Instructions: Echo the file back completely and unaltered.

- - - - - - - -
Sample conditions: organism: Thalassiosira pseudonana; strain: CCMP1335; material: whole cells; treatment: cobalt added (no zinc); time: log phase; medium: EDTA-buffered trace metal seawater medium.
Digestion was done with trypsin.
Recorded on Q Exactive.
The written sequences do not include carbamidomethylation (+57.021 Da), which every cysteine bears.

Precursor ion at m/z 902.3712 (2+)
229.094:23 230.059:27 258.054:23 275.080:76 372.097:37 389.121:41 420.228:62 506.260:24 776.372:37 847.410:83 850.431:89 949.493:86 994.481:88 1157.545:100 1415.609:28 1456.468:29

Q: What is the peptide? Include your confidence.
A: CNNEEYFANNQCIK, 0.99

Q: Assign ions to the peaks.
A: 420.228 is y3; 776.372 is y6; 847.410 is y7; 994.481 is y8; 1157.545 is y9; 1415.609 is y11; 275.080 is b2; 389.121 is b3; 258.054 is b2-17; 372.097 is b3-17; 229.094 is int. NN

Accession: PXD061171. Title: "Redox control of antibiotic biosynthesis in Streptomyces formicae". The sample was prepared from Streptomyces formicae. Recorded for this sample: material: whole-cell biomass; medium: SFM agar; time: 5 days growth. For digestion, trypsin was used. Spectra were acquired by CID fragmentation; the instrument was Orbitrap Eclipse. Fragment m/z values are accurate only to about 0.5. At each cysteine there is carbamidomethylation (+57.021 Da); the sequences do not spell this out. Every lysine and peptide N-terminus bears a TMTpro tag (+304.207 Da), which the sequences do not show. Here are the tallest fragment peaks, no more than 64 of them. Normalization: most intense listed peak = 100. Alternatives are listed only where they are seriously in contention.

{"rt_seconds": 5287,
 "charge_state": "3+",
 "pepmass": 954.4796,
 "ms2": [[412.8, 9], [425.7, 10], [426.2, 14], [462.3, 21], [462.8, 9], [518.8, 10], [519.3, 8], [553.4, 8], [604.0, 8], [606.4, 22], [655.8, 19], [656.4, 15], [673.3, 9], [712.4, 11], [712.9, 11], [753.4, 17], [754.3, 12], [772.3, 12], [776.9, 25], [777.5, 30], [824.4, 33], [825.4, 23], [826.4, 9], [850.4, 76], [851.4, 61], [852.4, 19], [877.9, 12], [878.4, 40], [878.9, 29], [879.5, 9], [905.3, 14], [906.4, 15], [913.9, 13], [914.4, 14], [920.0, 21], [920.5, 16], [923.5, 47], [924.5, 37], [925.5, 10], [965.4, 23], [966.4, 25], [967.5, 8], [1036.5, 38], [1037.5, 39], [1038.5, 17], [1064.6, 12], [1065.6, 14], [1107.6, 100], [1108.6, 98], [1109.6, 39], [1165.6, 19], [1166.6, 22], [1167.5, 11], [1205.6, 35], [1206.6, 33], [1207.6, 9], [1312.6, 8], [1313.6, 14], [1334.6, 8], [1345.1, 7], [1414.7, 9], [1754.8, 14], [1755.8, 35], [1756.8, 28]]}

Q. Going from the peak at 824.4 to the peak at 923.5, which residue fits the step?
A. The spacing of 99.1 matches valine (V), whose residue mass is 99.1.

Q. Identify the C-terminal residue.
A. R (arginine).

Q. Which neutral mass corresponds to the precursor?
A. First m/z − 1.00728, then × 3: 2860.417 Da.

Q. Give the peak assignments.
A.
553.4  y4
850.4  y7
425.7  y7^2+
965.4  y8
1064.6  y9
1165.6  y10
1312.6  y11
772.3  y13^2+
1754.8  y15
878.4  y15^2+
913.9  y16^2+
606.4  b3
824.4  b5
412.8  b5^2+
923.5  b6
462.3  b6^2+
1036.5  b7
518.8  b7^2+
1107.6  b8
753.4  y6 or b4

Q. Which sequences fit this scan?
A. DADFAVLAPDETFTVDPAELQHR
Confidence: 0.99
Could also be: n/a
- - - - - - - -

Sample conditions: organism: Thalassiosira pseudonana; strain: CCMP1335; material: whole cells; treatment: cobalt added (no zinc); time: log phase; medium: EDTA-buffered trace metal seawater medium.
Digestion was done with trypsin.
Recorded on Q Exactive.
The written sequences do not include carbamidomethylation (+57.021 Da), which every cysteine bears.

Precursor ion at m/z 902.3712 (2+)
229.094:23 230.059:27 258.054:23 275.080:76 372.097:37 389.121:41 420.228:62 506.260:24 776.372:37 847.410:83 850.431:89 949.493:86 994.481:88 1157.545:100 1415.609:28 1456.468:29

Q: What is the peptide? Include your confidence.
A: CNNEEYFANNQCIK, 0.99

Q: Assign ions to the peaks.
A: 420.228 is y3; 776.372 is y6; 847.410 is y7; 994.481 is y8; 1157.545 is y9; 1415.609 is y11; 275.080 is b2; 389.121 is b3; 258.054 is b2-17; 372.097 is b3-17; 229.094 is int. NN

Accession: PXD061171. Title: "Redox control of antibiotic biosynthesis in Streptomyces formicae". The sample was prepared from Streptomyces formicae. Recorded for this sample: material: whole-cell biomass; medium: SFM agar; time: 5 days growth. For digestion, trypsin was used. Spectra were acquired by CID fragmentation; the instrument was Orbitrap Eclipse. Fragment m/z values are accurate only to about 0.5. At each cysteine there is carbamidomethylation (+57.021 Da); the sequences do not spell this out. Every lysine and peptide N-terminus bears a TMTpro tag (+304.207 Da), which the sequences do not show. Here are the tallest fragment peaks, no more than 64 of them. Normalization: most intense listed peak = 100. Alternatives are listed only where they are seriously in contention.

{"rt_seconds": 5287,
 "charge_state": "3+",
 "pepmass": 954.4796,
 "ms2": [[412.8, 9], [425.7, 10], [426.2, 14], [462.3, 21], [462.8, 9], [518.8, 10], [519.3, 8], [553.4, 8], [604.0, 8], [606.4, 22], [655.8, 19], [656.4, 15], [673.3, 9], [712.4, 11], [712.9, 11], [753.4, 17], [754.3, 12], [772.3, 12], [776.9, 25], [777.5, 30], [824.4, 33], [825.4, 23], [826.4, 9], [850.4, 76], [851.4, 61], [852.4, 19], [877.9, 12], [878.4, 40], [878.9, 29], [879.5, 9], [905.3, 14], [906.4, 15], [913.9, 13], [914.4, 14], [920.0, 21], [920.5, 16], [923.5, 47], [924.5, 37], [925.5, 10], [965.4, 23], [966.4, 25], [967.5, 8], [1036.5, 38], [1037.5, 39], [1038.5, 17], [1064.6, 12], [1065.6, 14], [1107.6, 100], [1108.6, 98], [1109.6, 39], [1165.6, 19], [1166.6, 22], [1167.5, 11], [1205.6, 35], [1206.6, 33], [1207.6, 9], [1312.6, 8], [1313.6, 14], [1334.6, 8], [1345.1, 7], [1414.7, 9], [1754.8, 14], [1755.8, 35], [1756.8, 28]]}

Q. Going from the peak at 824.4 to the peak at 923.5, which residue fits the step?
A. The spacing of 99.1 matches valine (V), whose residue mass is 99.1.

Q. Identify the C-terminal residue.
A. R (arginine).

Q. Which neutral mass corresponds to the precursor?
A. First m/z − 1.00728, then × 3: 2860.417 Da.

Q. Give the peak assignments.
A.
553.4  y4
850.4  y7
425.7  y7^2+
965.4  y8
1064.6  y9
1165.6  y10
1312.6  y11
772.3  y13^2+
1754.8  y15
878.4  y15^2+
913.9  y16^2+
606.4  b3
824.4  b5
412.8  b5^2+
923.5  b6
462.3  b6^2+
1036.5  b7
518.8  b7^2+
1107.6  b8
753.4  y6 or b4

Q. Which sequences fit this scan?
A. DADFAVLAPDETFTVDPAELQHR
Confidence: 0.99
Could also be: n/a